A Food Truck named Funky

As if the sunny warm weather weren’t delightful enough, I just got wind that there’s a NEW FOOD TRUCK IN TOWN!

And does it serve burgers? NO!

Does it serve American style BBQ? HELL YEAH!

Funky BBQ is brought to you by a trio of expats who swear up and down that their undying love for BBQ is what will make their food truck run.

So if you’re in the mood for pulled pork, join me in testing out the newbies when they rev up their engines on 11 November, 11:30 to 14:00, at Plainpalais!

And of course, watch this space for the review…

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Alert! Moelleux au Chocolat Tasting – Thursday 9 October!

You’ve heard before my musings and particularities about the moelleux versus fondant au chocolat.

If like me you love judging one moelleux against another (mainly as an excuse to eat a whole lot of excellent quality chocolat) you should absolutely not be missing this event! Rather than show-casing the work of various chocolatiers, all the moelleux will be prepared by Philippe Pascoet of chocolate-covered caramelized pistachios fame (a household favorite).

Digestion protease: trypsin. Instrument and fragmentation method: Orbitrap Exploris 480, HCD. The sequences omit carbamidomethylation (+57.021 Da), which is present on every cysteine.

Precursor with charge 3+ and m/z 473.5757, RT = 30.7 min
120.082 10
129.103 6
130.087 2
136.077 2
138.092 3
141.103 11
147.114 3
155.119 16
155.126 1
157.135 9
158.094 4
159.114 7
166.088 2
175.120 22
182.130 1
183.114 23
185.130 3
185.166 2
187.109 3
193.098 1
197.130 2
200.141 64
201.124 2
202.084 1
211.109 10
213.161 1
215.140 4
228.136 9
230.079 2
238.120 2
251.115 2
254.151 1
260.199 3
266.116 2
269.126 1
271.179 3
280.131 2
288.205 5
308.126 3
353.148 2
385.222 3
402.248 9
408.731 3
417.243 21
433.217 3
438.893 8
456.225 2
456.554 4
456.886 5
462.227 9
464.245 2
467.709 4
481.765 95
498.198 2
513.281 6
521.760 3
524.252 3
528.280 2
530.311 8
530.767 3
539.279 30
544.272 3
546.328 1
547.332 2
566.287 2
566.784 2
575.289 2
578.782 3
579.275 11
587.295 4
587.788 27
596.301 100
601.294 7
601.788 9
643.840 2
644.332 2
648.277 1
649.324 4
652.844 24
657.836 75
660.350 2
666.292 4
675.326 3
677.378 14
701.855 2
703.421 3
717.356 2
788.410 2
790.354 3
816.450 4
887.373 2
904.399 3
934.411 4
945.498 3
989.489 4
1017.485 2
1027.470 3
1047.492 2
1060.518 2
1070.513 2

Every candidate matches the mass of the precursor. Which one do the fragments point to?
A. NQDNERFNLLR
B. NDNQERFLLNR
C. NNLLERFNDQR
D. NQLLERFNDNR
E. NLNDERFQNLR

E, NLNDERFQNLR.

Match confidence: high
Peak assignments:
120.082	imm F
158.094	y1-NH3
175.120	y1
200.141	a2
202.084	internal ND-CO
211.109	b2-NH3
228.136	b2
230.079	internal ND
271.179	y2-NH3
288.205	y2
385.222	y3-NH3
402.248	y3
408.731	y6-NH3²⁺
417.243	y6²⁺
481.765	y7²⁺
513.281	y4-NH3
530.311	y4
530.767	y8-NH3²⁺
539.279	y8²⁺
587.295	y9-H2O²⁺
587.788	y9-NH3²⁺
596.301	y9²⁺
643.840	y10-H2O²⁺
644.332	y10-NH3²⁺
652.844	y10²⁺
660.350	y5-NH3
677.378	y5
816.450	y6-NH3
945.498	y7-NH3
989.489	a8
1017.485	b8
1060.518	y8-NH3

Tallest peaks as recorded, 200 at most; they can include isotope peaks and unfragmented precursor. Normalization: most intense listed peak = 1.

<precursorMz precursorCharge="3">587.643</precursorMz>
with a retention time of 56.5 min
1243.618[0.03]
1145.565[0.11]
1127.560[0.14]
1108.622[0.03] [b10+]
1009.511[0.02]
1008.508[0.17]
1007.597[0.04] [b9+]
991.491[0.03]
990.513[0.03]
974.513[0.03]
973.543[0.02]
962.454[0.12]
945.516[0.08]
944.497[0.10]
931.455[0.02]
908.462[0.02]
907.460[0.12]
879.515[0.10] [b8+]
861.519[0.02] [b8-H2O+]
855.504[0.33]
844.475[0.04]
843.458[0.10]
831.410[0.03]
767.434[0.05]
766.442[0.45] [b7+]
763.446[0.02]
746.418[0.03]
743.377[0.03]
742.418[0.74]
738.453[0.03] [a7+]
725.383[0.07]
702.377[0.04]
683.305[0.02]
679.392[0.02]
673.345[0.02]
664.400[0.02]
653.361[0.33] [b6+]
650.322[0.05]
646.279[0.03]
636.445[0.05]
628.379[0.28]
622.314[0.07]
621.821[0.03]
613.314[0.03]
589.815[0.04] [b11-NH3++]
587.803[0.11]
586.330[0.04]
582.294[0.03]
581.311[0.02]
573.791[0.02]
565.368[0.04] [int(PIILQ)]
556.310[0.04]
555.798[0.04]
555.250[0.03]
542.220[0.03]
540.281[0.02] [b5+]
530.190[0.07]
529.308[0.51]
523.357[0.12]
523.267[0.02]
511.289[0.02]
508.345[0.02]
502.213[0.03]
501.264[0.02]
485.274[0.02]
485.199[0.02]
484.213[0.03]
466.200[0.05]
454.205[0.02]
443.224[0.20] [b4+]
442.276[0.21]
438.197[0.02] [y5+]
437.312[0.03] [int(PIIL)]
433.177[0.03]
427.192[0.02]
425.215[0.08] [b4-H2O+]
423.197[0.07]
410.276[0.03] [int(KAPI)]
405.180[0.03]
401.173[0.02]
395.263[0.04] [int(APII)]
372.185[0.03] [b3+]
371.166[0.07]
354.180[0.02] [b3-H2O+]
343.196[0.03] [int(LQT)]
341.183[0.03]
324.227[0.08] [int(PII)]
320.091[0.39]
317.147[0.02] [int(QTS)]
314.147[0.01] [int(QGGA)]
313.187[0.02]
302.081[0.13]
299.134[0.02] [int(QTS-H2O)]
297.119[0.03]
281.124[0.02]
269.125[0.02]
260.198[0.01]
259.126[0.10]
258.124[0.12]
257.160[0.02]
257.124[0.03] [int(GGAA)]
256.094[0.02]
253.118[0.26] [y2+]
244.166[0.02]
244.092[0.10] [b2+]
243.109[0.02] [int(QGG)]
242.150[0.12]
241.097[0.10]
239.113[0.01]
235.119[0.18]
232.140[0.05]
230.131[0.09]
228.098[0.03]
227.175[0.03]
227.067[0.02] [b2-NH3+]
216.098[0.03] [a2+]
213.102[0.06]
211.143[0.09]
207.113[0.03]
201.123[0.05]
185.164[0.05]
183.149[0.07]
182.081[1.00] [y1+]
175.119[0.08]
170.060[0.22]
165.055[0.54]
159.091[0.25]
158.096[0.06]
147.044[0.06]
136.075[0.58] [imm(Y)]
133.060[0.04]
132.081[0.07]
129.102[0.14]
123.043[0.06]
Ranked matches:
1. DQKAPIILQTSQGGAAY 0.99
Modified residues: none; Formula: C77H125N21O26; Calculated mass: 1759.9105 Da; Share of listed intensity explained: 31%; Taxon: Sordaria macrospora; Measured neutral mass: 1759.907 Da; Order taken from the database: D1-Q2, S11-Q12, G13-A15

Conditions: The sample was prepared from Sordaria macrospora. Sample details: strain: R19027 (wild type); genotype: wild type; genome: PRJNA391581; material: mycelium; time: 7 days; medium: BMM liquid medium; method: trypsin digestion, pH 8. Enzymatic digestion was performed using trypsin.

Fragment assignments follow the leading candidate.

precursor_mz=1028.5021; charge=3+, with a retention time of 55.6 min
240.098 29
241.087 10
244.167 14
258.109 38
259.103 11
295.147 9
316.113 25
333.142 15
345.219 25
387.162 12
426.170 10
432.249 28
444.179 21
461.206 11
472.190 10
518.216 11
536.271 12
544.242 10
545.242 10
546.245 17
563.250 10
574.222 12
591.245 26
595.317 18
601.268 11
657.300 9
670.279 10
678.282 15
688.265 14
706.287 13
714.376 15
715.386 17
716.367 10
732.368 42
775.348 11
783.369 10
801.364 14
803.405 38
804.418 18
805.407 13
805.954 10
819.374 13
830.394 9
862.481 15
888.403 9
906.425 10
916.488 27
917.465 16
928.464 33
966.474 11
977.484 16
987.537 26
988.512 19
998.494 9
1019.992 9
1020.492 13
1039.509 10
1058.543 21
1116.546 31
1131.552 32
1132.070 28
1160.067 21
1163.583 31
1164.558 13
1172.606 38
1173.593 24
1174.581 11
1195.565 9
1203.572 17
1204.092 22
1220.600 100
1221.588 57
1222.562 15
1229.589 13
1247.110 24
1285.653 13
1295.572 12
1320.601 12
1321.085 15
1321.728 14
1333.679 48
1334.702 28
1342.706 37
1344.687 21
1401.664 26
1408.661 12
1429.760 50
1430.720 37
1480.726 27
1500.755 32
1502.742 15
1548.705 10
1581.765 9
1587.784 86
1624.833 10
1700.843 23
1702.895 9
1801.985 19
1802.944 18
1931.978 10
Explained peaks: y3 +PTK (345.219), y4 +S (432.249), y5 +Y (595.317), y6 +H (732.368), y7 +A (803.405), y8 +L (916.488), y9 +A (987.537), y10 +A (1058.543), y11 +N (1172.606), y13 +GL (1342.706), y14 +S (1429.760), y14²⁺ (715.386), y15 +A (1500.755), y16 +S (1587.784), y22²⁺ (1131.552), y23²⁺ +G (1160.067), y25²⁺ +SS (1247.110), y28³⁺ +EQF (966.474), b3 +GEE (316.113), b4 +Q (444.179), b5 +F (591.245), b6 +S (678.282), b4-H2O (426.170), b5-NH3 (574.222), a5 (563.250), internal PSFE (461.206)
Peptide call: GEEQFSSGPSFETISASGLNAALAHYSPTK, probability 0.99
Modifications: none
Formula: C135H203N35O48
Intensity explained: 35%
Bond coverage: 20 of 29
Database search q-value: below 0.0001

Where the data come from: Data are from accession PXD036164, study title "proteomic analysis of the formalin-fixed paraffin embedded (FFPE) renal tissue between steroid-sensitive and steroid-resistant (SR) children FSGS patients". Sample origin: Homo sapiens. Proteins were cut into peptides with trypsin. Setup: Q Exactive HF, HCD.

So what’s the taste test for? Each moelleux will be prepared using a different type of cocoa bean, including varieties from Africa, Asia and Latin America. that’s right, this event is for the truly refined palate – or for anyone who just wants to eat many delicious moelleux. Same same as they say.

Here are the details:

  • Thursday 9 October, 6:30pm SHARP
  • Chocolaterie Stettler
  • 69, rue du Rhône
  • Free for members of the Passionés du chocolat club, 15chf for Slow Food members, 20chf for everyone else.
  • Email j.haenggi@passionnes-chocolat.ch with your name and membership status to reserve your spot!

PS- become a Slow Food member to get these announcements straight from the horse’s mouth!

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Speaking Truthfully about Spikisi

It was the third and last stop on our Jeune Genevois cocktail-bar-hopping night. Walking down the cobble stone street to Spikisi, with a few cocktails already down the hatch, the mood was giddy: we had left Geneva and were projecting ourselves onto the late-night streets of Milano (without the mess of limbs and the clattering of voices). It seemed like Geneva might finally have the critical mass of cool bars it needs to foster a night life fit for those of us who are neither students nor bankers!